– PravinCG
    Dec 13, 2016 at 6:04
  • 2
    You say your rope-climbing ability is "the same" now—so it didn't get worse? How many chin-ups could you do when you were fat, and how did you test that? How many can you do now, and how are you testing it? Dec 13, 2016 at 12:45
  • 1
    You haven't talked much about your workout regime other than runs. If all you did were runs, it wouldn't be surprising if you lost upper body strength.
    – andrewb
    Dec 13, 2016 at 22:14
  • 1
    @andrewb OP also said "I have been doing mostly strength training, but some hypertrophy too." — but it's unclear what that means, so I agree that we need more info. Dec 14, 2016 at 18:31

1 Answer 1


When you were fatter your own weight forced your muscles to build strength more than muscle. Since you mentioned barely doing any exercise, and then sparingly deadlifting and/or rope climbing, you probably then forced your muscles to build strength to handle your own weight through neurological means. In other words, your muscles got stronger because of the demand of your own weight. Since you mentioned a poor diet, odds are you had little reason to gain much muscle -- but you can certainly build power without barely any muscle. Also, you are weaker now because you probably slacked off during the weight loss and lost a good deal of that neuromuscular strength you had before which you used to carry your "fatass" as you called it. Since you got skinnier you could have lessened the challenge it once was to move yourself, and thus allowed your muscles to slack off in carrying your own weight around.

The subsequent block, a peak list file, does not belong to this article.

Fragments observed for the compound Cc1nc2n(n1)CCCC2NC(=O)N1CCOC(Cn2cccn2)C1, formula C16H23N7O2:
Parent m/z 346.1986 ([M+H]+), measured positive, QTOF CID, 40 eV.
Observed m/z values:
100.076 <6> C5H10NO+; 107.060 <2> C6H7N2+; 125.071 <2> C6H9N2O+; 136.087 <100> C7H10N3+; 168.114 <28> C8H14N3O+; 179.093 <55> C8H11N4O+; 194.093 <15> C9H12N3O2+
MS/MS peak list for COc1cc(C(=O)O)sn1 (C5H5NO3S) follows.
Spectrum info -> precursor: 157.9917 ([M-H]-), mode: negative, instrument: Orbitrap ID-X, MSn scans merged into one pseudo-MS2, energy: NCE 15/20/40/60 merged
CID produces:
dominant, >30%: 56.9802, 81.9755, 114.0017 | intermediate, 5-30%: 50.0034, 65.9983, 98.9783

It makes sense and is pretty simple: your heavy weight demanded you to utilize more power to move yourself and pull yourself up, so your body had to get stronger. When you lost the weight you took both a mental and a physical toll -- you had less to carry and thus were challenged less.

As your weight gradually declined you were lifting less and less mass proportionally, and you gradually traded that neuromuscular strength you had for more compound muscle and lower weight.

In the end you got weaker because you lowered your own weight, and made it easier on yourself. You gained new muscle, but mentioned hypertrophy in the mix, which doesn't build as much as strength as a 200 lb. guy brute-forcing himself up a rope on a regular basis. A heavy guy yanking himself up a rope will make the nervous system respond and force yourself to get stronger more so than 12 reps of 70 lbs. on a straight bar would -- and it would increase explosive strength too, which can help deadlifting and testosterone overall.

It may sound counterintuitive, but you probably lost testosterone when dieting down to 150 lbs. You are building new muscle but not training with the same magnitude of power like you did with your own heavier set of mass. You need to go back to the older, serious workouts you did before at 200 lbs.

  • 4
    The fat loss would not affect testosterone. If anything, he should be producing more testosterone now with the increased muscle mass.
    – JohnP
    Dec 14, 2016 at 18:00

Your Answer

By clicking “Post Your Answer”, you agree to our terms of service and acknowledge you have read our privacy policy.

Not the answer you're looking for? Browse other questions tagged or ask your own question.